“‘It’s Alberto against the world,’ says Robinson, adding that the family will be keen to stop the case going before a jury. She says once you reach court ‘the cat is out of the bag… I can’t imagine anyone, especially people of this enormous wealth and legacy, want their business aired like that.’”
Given all that, it’s worth digging into this fascinating story from 2000, about the mysterious death of Alberto’s uncle in Monaco and the much-rumoured family links to money laundering, organised crime and the international drugs trade. #
Dan Davies recently recalled this blog post from 2004, that was particularly famous at the time in what was then called the “blogosphere”. Davies was fantastically prescient about the Iraq War, correctly predicting the shitshow it was to become. He attributes that correctness to three things, things that he actually learned at business school:
“Good ideas do not need lots of lies told about them in order to gain public acceptance.” If someone appears to be telling lots of lies about an idea, or seems at least to be fudging the truth slightly, there’s a good chance that the idea is a bad one. Good ideas stand on their merits.
“Fibbers’ forecasts are worthless.” If someone has demonstrated that they’re a liar, you shouldn’t trust anything they have to say. You shouldn’t attempt to “shade downwards” their predictions towards reality; you should reject them wholesale.
“The Vital Importance of Audit.” A public that fails to audit the accuracy of its pundits and its politicians, and gives known liars the benefit of the doubt, gets what is coming to it.
“The secret to every analysis I’ve ever done of contemporary politics has been, more or less, my expensive business school education (I would write a book entitled “Everything I Know I Learned At A Very Expensive University”, but I doubt it would sell). About half of what they say about business schools and their graduates is probably true, and they do often feel like the most colossal waste of time and money, but they occasionally teach you the odd thing which is very useful indeed.”
If you’ve ever been to Brick Lane in London, you’ve probably noticed the two bagel shops (or, more accurately, “beigel” shops; the word is spelled and pronounced the cockney way, bye-g’l rather than bay-g’l). Legend has it that the second was started by the brother of the guy who ran the first, who wanted to prove he could make a better bagel.
Both have flourished; there’s room for two bagel shops in the East End it seems, even after the demographics of the area have shifted, its Jewish population having moved on, replaced by a more South Asian one. They’re particularly popular late at night with the drunken party crowd craving something more kosher than a kebab.
This short documentary from 1992 interviews the people behind the scenes and the late-night revellers in Beigel Bake, the newer of the two shops, and is an incredible glimpse at a bygone London. #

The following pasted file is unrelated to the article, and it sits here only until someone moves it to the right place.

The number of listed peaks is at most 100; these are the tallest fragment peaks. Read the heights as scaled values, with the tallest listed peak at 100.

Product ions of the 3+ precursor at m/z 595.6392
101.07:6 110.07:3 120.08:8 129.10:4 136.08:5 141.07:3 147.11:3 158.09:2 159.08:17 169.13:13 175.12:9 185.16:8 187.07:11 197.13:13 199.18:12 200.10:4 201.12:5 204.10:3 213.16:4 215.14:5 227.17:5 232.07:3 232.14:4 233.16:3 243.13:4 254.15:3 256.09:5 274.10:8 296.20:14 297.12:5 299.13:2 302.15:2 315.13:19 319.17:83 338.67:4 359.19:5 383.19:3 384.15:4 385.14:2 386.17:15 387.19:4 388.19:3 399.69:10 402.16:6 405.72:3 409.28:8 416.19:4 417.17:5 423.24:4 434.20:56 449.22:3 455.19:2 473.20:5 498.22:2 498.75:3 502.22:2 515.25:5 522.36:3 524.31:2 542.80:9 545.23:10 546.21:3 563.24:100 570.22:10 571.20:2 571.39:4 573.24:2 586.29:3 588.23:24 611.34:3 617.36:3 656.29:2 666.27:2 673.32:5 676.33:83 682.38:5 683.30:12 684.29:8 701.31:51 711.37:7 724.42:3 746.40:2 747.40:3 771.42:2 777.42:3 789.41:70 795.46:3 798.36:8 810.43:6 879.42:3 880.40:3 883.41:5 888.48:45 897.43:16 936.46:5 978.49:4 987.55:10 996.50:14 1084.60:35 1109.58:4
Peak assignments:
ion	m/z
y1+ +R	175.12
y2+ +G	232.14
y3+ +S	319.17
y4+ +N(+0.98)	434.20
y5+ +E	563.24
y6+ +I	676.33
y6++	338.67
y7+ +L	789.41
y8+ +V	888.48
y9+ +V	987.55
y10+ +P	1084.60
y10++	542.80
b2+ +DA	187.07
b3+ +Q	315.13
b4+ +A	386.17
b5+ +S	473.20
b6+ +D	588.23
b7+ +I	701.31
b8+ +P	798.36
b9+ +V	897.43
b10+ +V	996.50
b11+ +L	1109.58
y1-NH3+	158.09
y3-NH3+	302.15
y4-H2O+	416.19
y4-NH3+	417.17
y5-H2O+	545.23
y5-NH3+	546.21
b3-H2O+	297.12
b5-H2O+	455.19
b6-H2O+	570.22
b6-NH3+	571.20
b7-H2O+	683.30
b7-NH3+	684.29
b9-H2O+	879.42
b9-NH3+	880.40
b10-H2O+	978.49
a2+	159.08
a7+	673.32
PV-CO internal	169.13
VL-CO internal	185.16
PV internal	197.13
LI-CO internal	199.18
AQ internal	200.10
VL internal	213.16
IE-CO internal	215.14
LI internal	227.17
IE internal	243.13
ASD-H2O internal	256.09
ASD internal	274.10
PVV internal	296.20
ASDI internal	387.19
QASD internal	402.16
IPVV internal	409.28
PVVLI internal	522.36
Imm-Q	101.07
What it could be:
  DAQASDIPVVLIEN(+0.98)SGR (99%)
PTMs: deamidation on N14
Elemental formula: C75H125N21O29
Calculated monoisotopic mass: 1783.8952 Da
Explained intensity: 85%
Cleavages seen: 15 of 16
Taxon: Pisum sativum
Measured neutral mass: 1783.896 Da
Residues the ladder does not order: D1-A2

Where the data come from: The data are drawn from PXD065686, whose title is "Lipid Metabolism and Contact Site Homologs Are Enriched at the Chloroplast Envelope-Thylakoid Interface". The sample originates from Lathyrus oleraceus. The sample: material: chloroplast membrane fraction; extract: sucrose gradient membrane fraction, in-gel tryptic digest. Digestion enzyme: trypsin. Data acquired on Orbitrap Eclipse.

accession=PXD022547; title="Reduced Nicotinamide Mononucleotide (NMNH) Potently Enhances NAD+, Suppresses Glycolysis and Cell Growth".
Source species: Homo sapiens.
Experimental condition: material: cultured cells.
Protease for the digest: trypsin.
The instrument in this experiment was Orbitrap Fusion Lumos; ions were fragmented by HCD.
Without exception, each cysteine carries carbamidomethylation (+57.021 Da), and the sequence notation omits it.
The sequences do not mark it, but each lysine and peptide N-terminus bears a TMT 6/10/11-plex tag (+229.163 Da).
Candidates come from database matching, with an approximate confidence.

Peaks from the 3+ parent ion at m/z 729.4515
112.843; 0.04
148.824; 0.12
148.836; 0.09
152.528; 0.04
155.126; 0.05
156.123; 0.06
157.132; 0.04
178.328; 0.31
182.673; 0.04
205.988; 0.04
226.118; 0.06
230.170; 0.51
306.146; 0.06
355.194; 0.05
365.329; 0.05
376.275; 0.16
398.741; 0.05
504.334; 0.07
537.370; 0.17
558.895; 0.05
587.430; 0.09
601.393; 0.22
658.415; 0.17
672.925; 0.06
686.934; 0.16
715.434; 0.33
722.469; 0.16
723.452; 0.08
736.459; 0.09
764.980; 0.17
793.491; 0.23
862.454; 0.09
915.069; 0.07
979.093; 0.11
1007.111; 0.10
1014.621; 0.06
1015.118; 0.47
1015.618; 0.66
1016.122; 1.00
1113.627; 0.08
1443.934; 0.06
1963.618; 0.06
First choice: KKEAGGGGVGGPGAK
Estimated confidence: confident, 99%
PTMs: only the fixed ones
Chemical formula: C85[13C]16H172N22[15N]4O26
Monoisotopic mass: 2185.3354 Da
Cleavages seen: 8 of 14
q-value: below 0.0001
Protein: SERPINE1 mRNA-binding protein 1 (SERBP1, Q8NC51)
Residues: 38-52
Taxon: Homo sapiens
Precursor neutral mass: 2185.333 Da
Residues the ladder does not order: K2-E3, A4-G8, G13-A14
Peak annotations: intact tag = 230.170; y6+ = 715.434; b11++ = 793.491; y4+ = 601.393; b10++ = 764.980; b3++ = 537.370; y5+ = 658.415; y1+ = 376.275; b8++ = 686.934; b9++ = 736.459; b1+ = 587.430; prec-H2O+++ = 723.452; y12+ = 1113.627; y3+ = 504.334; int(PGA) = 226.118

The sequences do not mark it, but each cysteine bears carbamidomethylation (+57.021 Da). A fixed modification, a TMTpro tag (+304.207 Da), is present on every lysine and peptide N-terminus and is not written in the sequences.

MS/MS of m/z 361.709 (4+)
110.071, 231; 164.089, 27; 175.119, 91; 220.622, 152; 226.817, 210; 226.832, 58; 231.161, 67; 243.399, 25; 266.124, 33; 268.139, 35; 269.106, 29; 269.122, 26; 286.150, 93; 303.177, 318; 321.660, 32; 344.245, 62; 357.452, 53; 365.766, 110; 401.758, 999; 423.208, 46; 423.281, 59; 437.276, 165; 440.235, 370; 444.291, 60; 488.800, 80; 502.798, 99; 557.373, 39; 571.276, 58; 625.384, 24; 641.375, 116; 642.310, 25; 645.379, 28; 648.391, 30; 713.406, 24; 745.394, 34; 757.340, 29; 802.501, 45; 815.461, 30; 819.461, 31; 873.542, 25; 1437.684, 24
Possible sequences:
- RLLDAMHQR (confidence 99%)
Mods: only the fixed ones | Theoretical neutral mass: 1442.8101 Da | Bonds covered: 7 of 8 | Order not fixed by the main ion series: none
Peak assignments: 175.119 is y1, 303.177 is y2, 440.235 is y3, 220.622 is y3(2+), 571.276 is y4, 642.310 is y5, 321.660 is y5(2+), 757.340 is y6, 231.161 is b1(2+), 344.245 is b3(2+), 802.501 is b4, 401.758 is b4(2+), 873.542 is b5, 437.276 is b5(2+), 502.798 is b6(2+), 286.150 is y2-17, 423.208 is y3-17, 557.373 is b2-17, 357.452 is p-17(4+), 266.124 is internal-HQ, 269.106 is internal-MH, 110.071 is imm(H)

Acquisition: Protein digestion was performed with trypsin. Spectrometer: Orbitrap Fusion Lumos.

Cory Doctorow famously coined the term “enshittification”, to describe the process by which online platforms – from a combination of apathy and cynicism – tended to start out useful and then eventually become cesspools of awfulness.
Gary Marcus observes the way that the muckspreaders that are LLMs have gone from covering the internet in a light spray to a gushing torrent. Search engines, social platforms, digital goods; all are becoming less and less useful as they digest and regurgitate incorrect, AI-generated information.
“Cesspools of automatically-generated fake websites, rather than ChatGPT search, may ultimately come to be the single biggest threat that Google ever faces. After all, if users are left sifting through sewers full of useless misinformation, the value of search would go to zero – potentially killing the company.
“For the company that invented Transformers – the major technical advance underlying the large language model revolution – that would be a strange irony indeed.”
Related: Maggie Harrison’s recent “When AI is trained on AI-generated data, strange things start to happen”. #
The singer Lizzo is in the news at the moment, for less-than-savoury reasons. Every time I see her mentioned I’m reminded of this great post from 2019, by Matthew Perpetua who was then at BuzzFeed.
His thesis is that content that goes viral is often content that fulfils a specific need in its audience’s lives. Sometimes that’s a happy accident, a pleasant side-effect of authentic content made with integrity. But sometimes, when people become aware of the mechanisms of this virality, it’s a more cynical creation, the result of “cultural cartography”, a process of mapping out people’s needs and desires and working backwards from there:
“Lizzo’s music is perfectly engineered for all of this, to the point that it can seem like it’s already gone through extensive A/B testing and optimization. It’s glossy and immediately accessible, but signals some degree of authenticity and soulfulness. It’s aggressively sincere and every song is clearly about a particular statement or relatable situation. It’s all geared towards feelings of empowerment, and given how many ads, shows, and movies want to sell that feeling, her songs are extremely effective and valuable…
“I can’t hear Lizzo’s music without recognizing her cultural cartography savvy. A lot of music can achieve these goals without contrivance, often just as a natural side effect of an artist intuitively making resonant work, but Lizzo’s songs all sound very calculated to me… Lizzo has a good voice, and her songs range from ‘pretty good’ to ‘undeniable banger’ but I have mixed feelings about all of it because I know the game being played rather well, and because I’m uncomfortable with this self-consciously audience-pleasing approach to content creation becoming the primary mode of pop culture. I appreciate the value of empowering art… but fear mainstream culture further devolving into nothing but shallow exclamations of self-affirmation. We’re more than halfway there already.”